Romare Bearden’s “Black Odyssey” Comes Back Home to NYC with Exhibition at Columbia | African-American News and Black History

Black Odyssey, Culture, News, Romare Bearden exhibit, Wallach Art Gallery and Romare Bearden -

Romare Bearden’s “Black Odyssey” Comes Back Home to NYC with Exhibition at Columbia

Black Odyssey, Culture, News, Romare Bearden exhibit, Wallach Art Gallery and Romare Bearden -

Romare Bearden’s “Black Odyssey” Comes Back Home to NYC with Exhibition at Columbia

Screen Shot 2014-11-14 at 11.52.40 AMThe age old tale of Homer’s Odyssey got a jolt of color with Romare Bearden’s “Black Odyssey,” a collage series dating back to 1977. And now the Bearden series will be available to New Yorkers for the first time since the works were created by Bearden in Harlem some 37 years ago, as the exhibit “Romare Bearden: A Black Odyssey” comes to the Wallach Art Gallery at Columbia University, just blocks from the Harlem neighborhood where Bearden worked.

Organized by the Smithsonian Institution Traveling Exhibition Service, the Romare Bearden Foundation and Estate and DC Moore Gallery, the exhibition is supported by a grant from the Stavros Niarchos Foundation. It will run from November 15, 2014 until March 14, 2015 at Columbia’s Wallach Art Gallery.

The Wallach Gallery showing will be the last stop of the Smithsonian traveling exhibition.

Born in Charlotte, N.C., in 1911, Bearden moved with his family to Harlem as a young child. He was relatively new to the art scene when he began working on “Black Odyssey.” He had just begun working with collages in the 1950s and didn’t fully commit to the art form until the 60s.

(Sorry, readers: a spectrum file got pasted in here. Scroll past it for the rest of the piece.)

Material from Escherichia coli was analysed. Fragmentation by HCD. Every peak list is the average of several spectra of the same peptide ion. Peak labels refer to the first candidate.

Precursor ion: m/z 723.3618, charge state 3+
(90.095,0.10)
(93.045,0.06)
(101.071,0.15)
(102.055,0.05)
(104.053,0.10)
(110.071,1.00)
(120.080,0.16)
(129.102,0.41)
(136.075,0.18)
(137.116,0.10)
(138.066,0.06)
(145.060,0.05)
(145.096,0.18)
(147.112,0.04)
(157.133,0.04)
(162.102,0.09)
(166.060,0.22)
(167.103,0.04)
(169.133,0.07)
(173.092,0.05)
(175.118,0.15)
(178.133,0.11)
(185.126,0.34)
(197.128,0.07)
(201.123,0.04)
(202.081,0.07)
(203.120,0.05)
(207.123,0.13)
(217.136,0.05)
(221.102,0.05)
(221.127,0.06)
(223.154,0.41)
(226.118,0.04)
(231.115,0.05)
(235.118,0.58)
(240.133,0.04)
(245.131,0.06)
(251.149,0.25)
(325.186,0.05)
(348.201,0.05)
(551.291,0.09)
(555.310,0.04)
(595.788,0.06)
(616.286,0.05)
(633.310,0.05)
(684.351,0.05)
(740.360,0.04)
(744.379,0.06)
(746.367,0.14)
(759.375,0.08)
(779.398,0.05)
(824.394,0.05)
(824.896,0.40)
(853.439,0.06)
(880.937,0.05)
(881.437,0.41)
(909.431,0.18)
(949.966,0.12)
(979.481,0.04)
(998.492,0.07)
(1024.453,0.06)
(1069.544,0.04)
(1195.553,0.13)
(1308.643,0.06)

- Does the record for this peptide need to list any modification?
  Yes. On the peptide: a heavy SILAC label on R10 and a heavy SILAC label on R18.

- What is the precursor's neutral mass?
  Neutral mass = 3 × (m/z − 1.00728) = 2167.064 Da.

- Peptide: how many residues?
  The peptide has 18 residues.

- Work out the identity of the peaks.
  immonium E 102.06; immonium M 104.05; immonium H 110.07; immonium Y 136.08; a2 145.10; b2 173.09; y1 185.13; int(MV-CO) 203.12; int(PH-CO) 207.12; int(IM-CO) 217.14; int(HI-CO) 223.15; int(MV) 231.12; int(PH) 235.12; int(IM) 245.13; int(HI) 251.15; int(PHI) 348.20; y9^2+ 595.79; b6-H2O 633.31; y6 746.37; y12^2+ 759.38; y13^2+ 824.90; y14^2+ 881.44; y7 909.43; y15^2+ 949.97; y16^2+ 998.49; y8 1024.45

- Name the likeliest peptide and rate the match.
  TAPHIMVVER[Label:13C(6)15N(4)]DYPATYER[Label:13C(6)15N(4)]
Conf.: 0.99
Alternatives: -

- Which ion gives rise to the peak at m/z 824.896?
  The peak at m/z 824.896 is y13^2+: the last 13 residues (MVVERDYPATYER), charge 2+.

Bearden was committed to the idea of art influencing the human experience. He was a professional artist who at one time worked as a social worker, so his attachment to real people was a major part of his legacy.

“I give every effort to give my works a universal character,” the artist said in 1970, “and I feel that the meanings can be extended and reinforced by means of myth and ritual.”

“Bearden not only staked a claim to the tales of ancient Greece as having modern relevance, he also made the claim of global cultural collage—that as humans, we are all collages of our unique experiences,” exhibition curator Robert O’Meally explained.

Bearden, who died in 1988, over the years has become one of the most treasured African-Americans artists in the nation’s history, described by the New York Times as “the nation’s foremost collagist.” A mural by Romare Bearden in Pittsburgh at the Gateway Center subway station was appraised at $15 million, and he has many other original works with pricetags close to or over a million dollars.

 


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